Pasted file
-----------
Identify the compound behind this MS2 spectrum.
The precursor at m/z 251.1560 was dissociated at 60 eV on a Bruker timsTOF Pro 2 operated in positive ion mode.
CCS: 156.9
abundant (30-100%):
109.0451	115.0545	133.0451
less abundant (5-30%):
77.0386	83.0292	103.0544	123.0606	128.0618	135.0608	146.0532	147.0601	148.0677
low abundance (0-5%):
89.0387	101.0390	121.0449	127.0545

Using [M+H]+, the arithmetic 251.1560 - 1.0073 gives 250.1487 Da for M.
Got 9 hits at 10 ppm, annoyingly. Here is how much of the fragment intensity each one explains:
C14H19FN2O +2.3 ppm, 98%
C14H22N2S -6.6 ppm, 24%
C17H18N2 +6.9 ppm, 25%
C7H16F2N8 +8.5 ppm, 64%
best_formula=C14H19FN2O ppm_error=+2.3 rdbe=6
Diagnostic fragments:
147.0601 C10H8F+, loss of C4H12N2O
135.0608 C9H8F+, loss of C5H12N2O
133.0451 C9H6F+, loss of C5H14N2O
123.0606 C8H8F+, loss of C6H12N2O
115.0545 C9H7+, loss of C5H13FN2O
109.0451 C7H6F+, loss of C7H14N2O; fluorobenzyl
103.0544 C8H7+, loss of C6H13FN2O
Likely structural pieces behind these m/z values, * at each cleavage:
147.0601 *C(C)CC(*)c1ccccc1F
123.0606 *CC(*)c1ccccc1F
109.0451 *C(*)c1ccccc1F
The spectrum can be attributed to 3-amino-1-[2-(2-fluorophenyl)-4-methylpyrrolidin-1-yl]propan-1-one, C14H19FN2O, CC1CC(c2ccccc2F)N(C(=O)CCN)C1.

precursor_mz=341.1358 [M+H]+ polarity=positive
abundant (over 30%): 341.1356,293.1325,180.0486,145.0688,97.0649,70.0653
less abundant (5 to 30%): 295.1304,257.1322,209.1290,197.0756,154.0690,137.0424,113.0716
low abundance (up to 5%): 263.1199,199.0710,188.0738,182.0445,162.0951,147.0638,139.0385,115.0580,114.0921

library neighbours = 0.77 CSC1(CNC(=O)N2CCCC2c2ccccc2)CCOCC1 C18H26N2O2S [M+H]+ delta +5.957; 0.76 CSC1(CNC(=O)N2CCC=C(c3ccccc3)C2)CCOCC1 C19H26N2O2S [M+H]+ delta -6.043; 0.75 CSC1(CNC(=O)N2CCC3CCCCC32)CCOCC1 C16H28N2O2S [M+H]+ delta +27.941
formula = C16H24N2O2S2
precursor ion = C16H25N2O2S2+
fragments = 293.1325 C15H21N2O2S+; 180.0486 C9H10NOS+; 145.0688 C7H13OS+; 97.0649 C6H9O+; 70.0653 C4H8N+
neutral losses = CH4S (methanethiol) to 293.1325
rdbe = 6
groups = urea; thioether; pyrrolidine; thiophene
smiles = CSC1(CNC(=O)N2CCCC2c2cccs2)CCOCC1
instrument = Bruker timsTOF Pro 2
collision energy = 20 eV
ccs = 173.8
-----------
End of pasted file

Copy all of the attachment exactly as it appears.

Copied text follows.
Identify the compound behind this MS2 spectrum.
The precursor at m/z 251.1560 was dissociated at 60 eV on a Bruker timsTOF Pro 2 operated in positive ion mode.
CCS: 156.9
abundant (30-100%):
109.0451	115.0545	133.0451
less abundant (5-30%):
77.0386	83.0292	103.0544	123.0606	128.0618	135.0608	146.0532	147.0601	148.0677
low abundance (0-5%):
89.0387	101.0390	121.0449	127.0545

Using [M+H]+, the arithmetic 251.1560 - 1.0073 gives 250.1487 Da for M.
Got 9 hits at 10 ppm, annoyingly. Here is how much of the fragment intensity each one explains:
C14H19FN2O +2.3 ppm, 98%
C14H22N2S -6.6 ppm, 24%
C17H18N2 +6.9 ppm, 25%
C7H16F2N8 +8.5 ppm, 64%
best_formula=C14H19FN2O ppm_error=+2.3 rdbe=6
Diagnostic fragments:
147.0601 C10H8F+, loss of C4H12N2O
135.0608 C9H8F+, loss of C5H12N2O
133.0451 C9H6F+, loss of C5H14N2O
123.0606 C8H8F+, loss of C6H12N2O
115.0545 C9H7+, loss of C5H13FN2O
109.0451 C7H6F+, loss of C7H14N2O; fluorobenzyl
103.0544 C8H7+, loss of C6H13FN2O
Likely structural pieces behind these m/z values, * at each cleavage:
147.0601 *C(C)CC(*)c1ccccc1F
123.0606 *CC(*)c1ccccc1F
109.0451 *C(*)c1ccccc1F
The spectrum can be attributed to 3-amino-1-[2-(2-fluorophenyl)-4-methylpyrrolidin-1-yl]propan-1-one, C14H19FN2O, CC1CC(c2ccccc2F)N(C(=O)CCN)C1.

precursor_mz=341.1358 [M+H]+ polarity=positive
abundant (over 30%): 341.1356,293.1325,180.0486,145.0688,97.0649,70.0653
less abundant (5 to 30%): 295.1304,257.1322,209.1290,197.0756,154.0690,137.0424,113.0716
low abundance (up to 5%): 263.1199,199.0710,188.0738,182.0445,162.0951,147.0638,139.0385,115.0580,114.0921

library neighbours = 0.77 CSC1(CNC(=O)N2CCCC2c2ccccc2)CCOCC1 C18H26N2O2S [M+H]+ delta +5.957; 0.76 CSC1(CNC(=O)N2CCC=C(c3ccccc3)C2)CCOCC1 C19H26N2O2S [M+H]+ delta -6.043; 0.75 CSC1(CNC(=O)N2CCC3CCCCC32)CCOCC1 C16H28N2O2S [M+H]+ delta +27.941
formula = C16H24N2O2S2
precursor ion = C16H25N2O2S2+
fragments = 293.1325 C15H21N2O2S+; 180.0486 C9H10NOS+; 145.0688 C7H13OS+; 97.0649 C6H9O+; 70.0653 C4H8N+
neutral losses = CH4S (methanethiol) to 293.1325
rdbe = 6
groups = urea; thioether; pyrrolidine; thiophene
smiles = CSC1(CNC(=O)N2CCCC2c2cccs2)CCOCC1
instrument = Bruker timsTOF Pro 2
collision energy = 20 eV
ccs = 173.8